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club training or course?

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    Posted: 09 Jan 18 at 11:12am
What is the best way of learning to sail a dinghy? I have experience of sailing larger yachts, 32ft and larger, but no experience on a dinghy. Should I join a club and learn with them or just sign up for a sailing course and learn that way? As I am on the isle of wight I notice a lot of clubs around, any thoughts on them or how to pick a good club?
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Post Options Post Options   Quote JimC Quote  Post ReplyReply Direct Link To This Post Posted: 09 Jan 18 at 11:56am
Many clubs run the formal courses these days, so you can do both.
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Post Options Post Options   Quote Eisvogel Quote  Post ReplyReply Direct Link To This Post Posted: 09 Jan 18 at 2:04pm
If the club is an RYA Training Centre they will follow the standard syllabus & method; they're inspected annually, so you can be sure it's all fine.

Many clubs seem to require you to become a member (in return for lower course fees), so you should have opportunities to practice sailing outside the course as well.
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Post Options Post Options   Quote Sam.Spoons Quote  Post ReplyReply Direct Link To This Post Posted: 09 Jan 18 at 2:29pm
I would say join a club. The extra benefits include boat storage, safety cover while you are finding your dinghy legs (sail at weekends when there is usually racing and therefore safety cover until you are confident) and like minded individuals who will give you informal help over and above the courses. 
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Post Options Post Options   Quote Tynesider Quote  Post ReplyReply Direct Link To This Post Posted: 09 Jan 18 at 7:30pm
After sailing single handed offshore for over 20 years I got into dinghy sailing through my son and granddaughter over a year ago,your biggest mistake is thinking you will pick it up quickly, the only connection is wind and sail, I could plan to tack 5 minutes ahead before now I have seconds.

Yes agree with others I joined a small sailing club associated to the RYA and yes did various courses with them which gives you much more understanding, I also recommend you try various boats before deciding to buy as I found out what I wanted did not suit when you have to take your weight, size and maybe age into account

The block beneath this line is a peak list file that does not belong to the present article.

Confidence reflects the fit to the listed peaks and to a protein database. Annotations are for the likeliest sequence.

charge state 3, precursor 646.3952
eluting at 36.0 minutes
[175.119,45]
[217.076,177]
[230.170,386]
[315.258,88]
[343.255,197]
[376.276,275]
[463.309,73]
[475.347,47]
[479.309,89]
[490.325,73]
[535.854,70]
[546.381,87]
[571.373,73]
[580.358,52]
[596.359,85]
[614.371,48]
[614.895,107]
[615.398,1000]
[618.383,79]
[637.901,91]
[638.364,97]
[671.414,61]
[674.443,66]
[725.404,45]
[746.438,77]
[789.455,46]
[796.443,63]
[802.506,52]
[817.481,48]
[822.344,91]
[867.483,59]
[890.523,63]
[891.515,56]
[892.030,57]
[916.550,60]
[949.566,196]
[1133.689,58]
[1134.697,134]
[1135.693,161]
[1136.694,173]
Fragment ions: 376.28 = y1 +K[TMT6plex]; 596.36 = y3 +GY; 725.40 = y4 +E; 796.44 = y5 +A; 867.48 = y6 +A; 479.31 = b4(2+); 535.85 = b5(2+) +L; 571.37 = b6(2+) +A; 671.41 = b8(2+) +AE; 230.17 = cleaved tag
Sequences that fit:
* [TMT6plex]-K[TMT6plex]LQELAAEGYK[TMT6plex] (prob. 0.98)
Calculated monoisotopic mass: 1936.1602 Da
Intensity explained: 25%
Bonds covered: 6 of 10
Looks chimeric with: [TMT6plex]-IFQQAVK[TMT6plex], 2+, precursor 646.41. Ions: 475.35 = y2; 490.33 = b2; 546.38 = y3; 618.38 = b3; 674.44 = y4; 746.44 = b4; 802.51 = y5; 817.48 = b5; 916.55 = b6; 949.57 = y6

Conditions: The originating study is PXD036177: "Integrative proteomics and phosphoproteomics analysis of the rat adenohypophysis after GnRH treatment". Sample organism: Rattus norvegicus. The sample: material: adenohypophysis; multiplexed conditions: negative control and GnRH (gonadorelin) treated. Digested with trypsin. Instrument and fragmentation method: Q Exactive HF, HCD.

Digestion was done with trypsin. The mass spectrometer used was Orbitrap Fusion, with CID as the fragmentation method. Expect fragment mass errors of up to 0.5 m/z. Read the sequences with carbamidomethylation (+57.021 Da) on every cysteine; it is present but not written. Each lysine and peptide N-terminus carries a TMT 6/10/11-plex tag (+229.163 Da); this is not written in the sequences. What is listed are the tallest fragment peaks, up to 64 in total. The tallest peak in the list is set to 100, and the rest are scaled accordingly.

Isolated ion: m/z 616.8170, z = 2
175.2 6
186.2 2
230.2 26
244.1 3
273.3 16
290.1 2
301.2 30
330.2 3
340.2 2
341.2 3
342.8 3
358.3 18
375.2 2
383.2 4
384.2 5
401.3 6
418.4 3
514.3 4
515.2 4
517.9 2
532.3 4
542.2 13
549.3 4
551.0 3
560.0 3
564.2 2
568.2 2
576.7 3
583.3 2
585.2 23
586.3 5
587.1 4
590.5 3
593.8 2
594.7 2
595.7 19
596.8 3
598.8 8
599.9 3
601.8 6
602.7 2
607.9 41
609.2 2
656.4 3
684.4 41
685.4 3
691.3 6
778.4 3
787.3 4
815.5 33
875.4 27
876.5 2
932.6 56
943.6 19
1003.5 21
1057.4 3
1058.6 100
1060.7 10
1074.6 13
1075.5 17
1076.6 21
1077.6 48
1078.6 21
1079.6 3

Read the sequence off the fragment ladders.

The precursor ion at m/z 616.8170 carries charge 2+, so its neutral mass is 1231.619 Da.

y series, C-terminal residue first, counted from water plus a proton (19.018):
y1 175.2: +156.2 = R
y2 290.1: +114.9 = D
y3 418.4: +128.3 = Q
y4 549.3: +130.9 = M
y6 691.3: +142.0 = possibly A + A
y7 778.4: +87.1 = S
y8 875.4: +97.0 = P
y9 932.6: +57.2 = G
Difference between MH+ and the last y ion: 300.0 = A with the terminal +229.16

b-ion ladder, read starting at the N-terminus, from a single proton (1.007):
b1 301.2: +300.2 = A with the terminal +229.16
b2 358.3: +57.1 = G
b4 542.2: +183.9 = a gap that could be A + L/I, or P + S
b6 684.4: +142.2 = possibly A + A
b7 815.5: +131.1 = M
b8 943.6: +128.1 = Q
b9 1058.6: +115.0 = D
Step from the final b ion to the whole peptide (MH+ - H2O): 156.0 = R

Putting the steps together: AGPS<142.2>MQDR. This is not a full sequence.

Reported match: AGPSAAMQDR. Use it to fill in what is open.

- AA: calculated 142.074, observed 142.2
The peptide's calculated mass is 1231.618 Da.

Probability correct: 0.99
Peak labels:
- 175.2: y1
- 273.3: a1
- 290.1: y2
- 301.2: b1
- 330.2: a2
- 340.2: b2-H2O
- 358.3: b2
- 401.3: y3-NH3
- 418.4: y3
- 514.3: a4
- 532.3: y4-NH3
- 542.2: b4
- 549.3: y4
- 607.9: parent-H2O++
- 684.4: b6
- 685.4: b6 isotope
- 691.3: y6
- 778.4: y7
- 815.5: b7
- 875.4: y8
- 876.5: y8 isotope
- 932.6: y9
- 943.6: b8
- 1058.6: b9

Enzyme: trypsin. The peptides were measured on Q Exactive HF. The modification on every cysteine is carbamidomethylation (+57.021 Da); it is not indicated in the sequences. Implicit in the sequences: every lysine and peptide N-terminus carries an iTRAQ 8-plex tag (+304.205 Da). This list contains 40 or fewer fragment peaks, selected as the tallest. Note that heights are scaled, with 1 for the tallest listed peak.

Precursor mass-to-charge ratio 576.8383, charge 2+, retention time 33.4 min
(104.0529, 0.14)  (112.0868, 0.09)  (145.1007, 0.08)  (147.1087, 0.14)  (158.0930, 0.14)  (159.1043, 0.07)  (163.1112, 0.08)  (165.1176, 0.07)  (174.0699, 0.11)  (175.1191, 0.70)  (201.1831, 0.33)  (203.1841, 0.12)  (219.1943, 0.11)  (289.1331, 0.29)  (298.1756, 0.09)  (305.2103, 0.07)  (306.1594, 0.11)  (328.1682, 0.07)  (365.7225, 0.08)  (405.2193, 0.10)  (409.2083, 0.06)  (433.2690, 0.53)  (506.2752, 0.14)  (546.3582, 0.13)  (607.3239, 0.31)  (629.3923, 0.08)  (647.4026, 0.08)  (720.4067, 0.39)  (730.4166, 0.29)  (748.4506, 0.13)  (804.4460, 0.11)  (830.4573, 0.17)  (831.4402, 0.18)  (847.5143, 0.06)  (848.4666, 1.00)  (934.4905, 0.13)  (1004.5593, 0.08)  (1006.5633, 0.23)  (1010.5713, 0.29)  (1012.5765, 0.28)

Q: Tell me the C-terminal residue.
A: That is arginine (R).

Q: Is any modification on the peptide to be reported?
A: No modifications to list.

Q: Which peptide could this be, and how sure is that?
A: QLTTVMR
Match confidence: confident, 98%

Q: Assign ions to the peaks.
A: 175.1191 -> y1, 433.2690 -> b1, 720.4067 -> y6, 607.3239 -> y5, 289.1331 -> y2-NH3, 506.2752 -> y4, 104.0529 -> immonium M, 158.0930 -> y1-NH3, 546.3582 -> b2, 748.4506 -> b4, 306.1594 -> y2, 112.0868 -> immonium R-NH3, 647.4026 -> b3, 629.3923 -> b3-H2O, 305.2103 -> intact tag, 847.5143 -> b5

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Post Options Post Options   Quote pij27 Quote  Post ReplyReply Direct Link To This Post Posted: 10 Jan 18 at 8:53am
So the sailing/handling of a larger yacht is completely different from dinghy sailing? So should approach it as complete novice and ignore previous experience? Or should I look for a small keelboat? Drascombe etc?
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Post Options Post Options   Quote Rupert Quote  Post ReplyReply Direct Link To This Post Posted: 10 Jan 18 at 10:07am
The principles are the same. You won't need to start at the bottom, especially as you are thinking of sailing something stable. Sailing a boat like a Topper would be a big step in terms of space and stability. Jumping in a Wayfarer to learn would be no trouble at all. Yes, you have to remember there is no keel, and you have to balance things, and you may have to learn to use a tiller extension if you haven't before, but these are small things in the great scheme of sailing. The feel of things, the wind awareness, even the 5 essentials that the RYA bang on about, which are in fact just sailing common sense, are just as true for a dinghy as a yacht.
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Post Options Post Options   Quote Sam.Spoons Quote  Post ReplyReply Direct Link To This Post Posted: 10 Jan 18 at 10:48am
If it was me I'd just find a vaguely suitable boat on a non-challenging day and venue with some loose supervision on hand and have a go. You may find jumping into a Topper something that just comes naturally or you may struggle to keep it right side up but either way you'll have a better idea of where your abilities lie.

Suitable boats, say solo in a Topper or Laser Radial or accompanied on a GP/Wayfarer etc. F2/3 or less on an inland or very sheltered bit of water and either accompanied by a competent sailor (bigger two hander) or with a safety boat around the vicinity (sailing centre or club on a race day).

I suspect a centre for your first forays would be best and, while they are unlikely to hire out a Waybarge too you they will almost certainly send you out in a Topper for an afternoon and keep an eye on you.


Edited by Sam.Spoons - 10 Jan 18 at 10:49am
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Post Options Post Options   Quote iGRF Quote  Post ReplyReply Direct Link To This Post Posted: 10 Jan 18 at 11:00am
"Dinghy Sailing - How difficult can it be?"

My famous last words over ten years ago now..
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Post Options Post Options   Quote 423zero Quote  Post ReplyReply Direct Link To This Post Posted: 10 Jan 18 at 5:53pm
You will certainly meet friendly helpful people, do the course then see what boat you want, if you join a club with handicap racing, members will almost certainly allow you to try their boats.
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